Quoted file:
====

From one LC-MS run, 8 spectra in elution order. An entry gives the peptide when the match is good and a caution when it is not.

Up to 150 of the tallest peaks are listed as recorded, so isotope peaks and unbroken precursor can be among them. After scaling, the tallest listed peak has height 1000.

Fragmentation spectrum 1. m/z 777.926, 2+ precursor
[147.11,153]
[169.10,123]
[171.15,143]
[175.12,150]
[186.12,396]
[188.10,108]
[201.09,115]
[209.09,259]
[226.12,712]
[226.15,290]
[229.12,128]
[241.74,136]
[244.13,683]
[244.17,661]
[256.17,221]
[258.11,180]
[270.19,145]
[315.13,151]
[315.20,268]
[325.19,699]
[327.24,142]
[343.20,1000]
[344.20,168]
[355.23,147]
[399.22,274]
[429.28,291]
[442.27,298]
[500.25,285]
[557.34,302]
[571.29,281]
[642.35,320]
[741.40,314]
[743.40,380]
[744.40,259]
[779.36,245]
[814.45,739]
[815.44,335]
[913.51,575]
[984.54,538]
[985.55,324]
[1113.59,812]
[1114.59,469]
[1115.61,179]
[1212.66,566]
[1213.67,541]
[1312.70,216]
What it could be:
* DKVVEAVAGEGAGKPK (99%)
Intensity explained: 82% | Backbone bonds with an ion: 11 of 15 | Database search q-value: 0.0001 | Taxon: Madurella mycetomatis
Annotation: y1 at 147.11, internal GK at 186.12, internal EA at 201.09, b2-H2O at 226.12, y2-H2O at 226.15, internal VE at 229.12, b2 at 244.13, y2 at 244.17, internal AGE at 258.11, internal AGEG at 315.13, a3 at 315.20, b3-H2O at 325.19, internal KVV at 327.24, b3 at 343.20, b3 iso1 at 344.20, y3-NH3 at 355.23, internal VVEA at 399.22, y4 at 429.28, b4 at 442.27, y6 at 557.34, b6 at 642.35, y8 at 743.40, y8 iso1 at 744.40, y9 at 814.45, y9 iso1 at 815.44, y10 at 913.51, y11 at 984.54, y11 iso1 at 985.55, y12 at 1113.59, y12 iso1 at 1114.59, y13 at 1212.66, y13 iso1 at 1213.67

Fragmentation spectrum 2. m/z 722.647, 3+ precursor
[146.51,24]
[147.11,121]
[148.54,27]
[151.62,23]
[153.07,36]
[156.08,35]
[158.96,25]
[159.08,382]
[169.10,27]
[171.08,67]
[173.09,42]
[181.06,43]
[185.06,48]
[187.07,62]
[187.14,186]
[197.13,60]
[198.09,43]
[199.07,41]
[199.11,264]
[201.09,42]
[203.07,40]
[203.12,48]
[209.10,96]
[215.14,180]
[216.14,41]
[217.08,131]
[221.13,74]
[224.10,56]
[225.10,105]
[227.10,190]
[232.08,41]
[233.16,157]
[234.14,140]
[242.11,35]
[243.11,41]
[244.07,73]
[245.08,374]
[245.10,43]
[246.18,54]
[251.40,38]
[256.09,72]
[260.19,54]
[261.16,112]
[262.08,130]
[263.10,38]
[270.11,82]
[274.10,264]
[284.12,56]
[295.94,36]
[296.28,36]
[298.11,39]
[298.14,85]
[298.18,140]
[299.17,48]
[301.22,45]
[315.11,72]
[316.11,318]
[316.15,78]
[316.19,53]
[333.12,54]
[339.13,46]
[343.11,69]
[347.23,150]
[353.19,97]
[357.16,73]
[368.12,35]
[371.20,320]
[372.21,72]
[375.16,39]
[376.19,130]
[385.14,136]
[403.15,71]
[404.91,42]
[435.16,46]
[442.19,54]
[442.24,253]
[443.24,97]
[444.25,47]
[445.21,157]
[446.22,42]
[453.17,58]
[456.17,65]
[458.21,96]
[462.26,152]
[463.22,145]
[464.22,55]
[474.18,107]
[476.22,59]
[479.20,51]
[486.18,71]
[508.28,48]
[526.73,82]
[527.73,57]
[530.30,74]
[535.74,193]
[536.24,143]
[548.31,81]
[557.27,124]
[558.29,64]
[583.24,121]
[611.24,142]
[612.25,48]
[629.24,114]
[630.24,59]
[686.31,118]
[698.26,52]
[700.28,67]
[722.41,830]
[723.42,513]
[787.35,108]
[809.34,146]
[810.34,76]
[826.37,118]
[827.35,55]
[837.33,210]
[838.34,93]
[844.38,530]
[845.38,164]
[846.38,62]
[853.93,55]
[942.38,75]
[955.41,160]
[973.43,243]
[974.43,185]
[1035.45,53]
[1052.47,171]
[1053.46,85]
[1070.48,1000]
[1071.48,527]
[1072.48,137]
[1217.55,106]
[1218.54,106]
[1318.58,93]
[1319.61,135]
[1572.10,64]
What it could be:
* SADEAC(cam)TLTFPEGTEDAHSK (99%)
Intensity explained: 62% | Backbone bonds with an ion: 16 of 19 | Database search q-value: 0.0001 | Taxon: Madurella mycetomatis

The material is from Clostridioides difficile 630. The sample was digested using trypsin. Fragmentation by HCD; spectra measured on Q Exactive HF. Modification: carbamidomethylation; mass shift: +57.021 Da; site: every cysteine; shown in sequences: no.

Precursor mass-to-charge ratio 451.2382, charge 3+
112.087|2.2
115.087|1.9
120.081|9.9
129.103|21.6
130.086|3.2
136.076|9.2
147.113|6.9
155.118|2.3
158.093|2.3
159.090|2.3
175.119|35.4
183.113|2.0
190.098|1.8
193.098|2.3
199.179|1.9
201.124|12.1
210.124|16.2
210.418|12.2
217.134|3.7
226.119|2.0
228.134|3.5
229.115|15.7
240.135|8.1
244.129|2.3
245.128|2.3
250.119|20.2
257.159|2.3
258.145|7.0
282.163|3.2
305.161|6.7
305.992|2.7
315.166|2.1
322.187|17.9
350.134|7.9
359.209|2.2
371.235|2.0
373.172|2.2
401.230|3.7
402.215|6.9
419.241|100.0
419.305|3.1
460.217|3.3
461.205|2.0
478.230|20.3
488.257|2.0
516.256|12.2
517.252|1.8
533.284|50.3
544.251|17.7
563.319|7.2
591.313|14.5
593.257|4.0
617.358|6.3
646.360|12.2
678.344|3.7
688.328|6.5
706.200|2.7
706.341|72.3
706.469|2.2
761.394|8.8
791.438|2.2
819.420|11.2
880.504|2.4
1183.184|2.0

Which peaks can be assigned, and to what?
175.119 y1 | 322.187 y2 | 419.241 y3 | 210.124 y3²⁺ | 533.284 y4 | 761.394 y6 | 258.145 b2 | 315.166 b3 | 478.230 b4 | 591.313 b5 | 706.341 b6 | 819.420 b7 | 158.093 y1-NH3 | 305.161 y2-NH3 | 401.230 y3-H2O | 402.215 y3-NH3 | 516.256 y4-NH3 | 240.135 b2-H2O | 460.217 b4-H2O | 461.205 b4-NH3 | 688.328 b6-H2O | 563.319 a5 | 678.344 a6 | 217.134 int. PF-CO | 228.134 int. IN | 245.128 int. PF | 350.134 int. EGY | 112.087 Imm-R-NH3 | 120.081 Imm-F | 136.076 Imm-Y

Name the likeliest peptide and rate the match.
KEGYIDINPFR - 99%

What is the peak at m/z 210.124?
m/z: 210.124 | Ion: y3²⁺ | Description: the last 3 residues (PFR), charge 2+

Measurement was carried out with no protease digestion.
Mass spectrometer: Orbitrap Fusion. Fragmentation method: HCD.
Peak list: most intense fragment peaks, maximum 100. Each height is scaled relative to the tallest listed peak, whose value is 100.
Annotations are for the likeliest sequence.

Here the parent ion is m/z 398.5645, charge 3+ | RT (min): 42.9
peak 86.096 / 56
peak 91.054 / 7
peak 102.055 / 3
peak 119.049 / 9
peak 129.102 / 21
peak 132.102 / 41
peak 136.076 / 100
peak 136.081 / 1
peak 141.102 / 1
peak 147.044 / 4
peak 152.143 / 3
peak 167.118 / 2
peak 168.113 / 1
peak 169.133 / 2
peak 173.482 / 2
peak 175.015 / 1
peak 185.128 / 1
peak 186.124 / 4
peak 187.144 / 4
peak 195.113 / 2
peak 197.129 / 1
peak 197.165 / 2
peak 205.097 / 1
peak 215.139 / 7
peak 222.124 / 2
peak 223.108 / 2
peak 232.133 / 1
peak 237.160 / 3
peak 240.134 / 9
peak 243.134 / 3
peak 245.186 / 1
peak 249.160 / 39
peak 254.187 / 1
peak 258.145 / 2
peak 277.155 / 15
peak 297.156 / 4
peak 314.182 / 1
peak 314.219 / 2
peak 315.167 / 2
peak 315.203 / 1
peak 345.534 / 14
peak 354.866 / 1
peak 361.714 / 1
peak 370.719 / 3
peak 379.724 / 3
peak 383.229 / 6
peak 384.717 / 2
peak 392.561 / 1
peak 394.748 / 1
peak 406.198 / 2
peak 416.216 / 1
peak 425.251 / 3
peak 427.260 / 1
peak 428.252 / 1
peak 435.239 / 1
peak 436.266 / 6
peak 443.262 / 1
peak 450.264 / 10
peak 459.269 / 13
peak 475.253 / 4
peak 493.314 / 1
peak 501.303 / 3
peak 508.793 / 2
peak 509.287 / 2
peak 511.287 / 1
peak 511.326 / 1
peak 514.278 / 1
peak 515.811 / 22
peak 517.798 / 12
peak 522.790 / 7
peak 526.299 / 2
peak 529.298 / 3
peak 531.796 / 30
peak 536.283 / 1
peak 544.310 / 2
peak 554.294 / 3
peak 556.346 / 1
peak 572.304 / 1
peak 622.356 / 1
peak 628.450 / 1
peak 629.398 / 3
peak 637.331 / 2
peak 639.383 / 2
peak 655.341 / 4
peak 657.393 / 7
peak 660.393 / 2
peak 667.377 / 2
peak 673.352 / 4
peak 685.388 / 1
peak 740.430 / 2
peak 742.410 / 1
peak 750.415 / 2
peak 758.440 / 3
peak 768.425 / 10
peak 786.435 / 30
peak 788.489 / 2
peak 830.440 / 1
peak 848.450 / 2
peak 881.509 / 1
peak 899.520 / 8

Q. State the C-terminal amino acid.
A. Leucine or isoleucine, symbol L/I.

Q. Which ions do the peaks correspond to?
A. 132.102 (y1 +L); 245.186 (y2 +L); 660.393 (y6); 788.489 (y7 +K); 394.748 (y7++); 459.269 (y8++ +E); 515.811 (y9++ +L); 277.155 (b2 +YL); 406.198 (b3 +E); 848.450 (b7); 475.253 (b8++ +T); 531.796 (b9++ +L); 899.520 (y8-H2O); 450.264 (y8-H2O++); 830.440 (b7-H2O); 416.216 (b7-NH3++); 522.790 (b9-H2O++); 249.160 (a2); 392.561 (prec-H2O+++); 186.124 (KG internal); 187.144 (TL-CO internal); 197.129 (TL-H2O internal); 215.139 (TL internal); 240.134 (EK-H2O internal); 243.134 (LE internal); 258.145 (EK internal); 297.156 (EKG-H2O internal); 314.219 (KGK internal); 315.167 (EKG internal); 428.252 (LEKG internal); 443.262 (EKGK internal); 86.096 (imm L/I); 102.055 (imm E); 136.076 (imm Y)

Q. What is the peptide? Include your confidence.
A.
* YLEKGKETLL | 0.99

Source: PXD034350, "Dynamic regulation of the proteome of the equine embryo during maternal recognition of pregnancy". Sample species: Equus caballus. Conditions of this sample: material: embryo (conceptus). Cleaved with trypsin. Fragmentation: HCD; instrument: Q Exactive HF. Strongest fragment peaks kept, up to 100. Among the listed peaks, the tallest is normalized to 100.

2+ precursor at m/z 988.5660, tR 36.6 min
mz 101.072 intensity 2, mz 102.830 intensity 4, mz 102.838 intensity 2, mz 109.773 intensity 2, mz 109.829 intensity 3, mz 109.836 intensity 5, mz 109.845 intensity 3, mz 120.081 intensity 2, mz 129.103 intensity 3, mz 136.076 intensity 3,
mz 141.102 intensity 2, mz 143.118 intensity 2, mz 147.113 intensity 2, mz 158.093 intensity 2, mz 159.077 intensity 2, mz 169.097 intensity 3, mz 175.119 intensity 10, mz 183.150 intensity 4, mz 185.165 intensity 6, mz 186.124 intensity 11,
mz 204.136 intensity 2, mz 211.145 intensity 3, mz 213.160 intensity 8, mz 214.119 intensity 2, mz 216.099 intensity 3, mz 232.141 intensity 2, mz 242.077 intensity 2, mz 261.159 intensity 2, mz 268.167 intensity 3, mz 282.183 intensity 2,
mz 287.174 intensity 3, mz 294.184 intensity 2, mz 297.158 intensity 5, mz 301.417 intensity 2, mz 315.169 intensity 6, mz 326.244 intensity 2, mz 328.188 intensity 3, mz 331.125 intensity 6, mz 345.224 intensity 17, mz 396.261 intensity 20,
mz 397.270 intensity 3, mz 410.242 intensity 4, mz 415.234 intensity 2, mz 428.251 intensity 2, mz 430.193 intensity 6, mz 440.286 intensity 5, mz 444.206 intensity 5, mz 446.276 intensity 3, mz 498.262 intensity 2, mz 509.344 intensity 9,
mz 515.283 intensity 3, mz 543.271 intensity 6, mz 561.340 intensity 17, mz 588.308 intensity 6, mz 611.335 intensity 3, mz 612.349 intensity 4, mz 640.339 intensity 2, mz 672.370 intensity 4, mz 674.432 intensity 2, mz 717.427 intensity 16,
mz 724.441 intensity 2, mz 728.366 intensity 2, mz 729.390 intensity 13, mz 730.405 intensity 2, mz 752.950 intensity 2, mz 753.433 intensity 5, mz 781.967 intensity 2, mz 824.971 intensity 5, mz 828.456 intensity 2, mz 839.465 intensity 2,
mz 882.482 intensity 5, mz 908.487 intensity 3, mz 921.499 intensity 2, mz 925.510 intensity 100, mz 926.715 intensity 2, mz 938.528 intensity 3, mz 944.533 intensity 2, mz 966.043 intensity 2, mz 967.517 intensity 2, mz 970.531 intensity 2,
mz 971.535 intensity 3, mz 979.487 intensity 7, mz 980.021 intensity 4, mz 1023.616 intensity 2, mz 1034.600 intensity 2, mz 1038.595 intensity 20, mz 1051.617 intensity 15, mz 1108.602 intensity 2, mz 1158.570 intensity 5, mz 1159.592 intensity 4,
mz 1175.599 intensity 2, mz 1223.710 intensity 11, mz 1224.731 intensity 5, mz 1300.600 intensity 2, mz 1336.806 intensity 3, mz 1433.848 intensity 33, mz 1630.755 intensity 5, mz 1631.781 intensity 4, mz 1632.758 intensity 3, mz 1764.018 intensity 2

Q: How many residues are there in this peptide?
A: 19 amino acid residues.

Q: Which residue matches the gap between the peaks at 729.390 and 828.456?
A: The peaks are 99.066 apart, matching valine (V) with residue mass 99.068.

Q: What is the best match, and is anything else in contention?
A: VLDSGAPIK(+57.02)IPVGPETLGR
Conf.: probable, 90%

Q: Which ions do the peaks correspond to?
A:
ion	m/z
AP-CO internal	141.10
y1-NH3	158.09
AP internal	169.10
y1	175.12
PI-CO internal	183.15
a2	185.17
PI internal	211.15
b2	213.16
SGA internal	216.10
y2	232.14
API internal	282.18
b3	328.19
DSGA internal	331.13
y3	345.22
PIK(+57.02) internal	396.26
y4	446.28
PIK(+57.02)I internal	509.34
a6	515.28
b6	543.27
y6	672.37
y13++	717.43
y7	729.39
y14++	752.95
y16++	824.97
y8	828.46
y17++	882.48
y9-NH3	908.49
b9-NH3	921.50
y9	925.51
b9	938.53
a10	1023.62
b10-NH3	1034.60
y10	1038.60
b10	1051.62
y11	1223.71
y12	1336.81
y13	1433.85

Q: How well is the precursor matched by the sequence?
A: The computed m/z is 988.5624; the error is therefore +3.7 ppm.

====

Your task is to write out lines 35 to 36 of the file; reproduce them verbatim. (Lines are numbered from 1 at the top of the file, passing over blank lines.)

[741.40,314]
[743.40,380]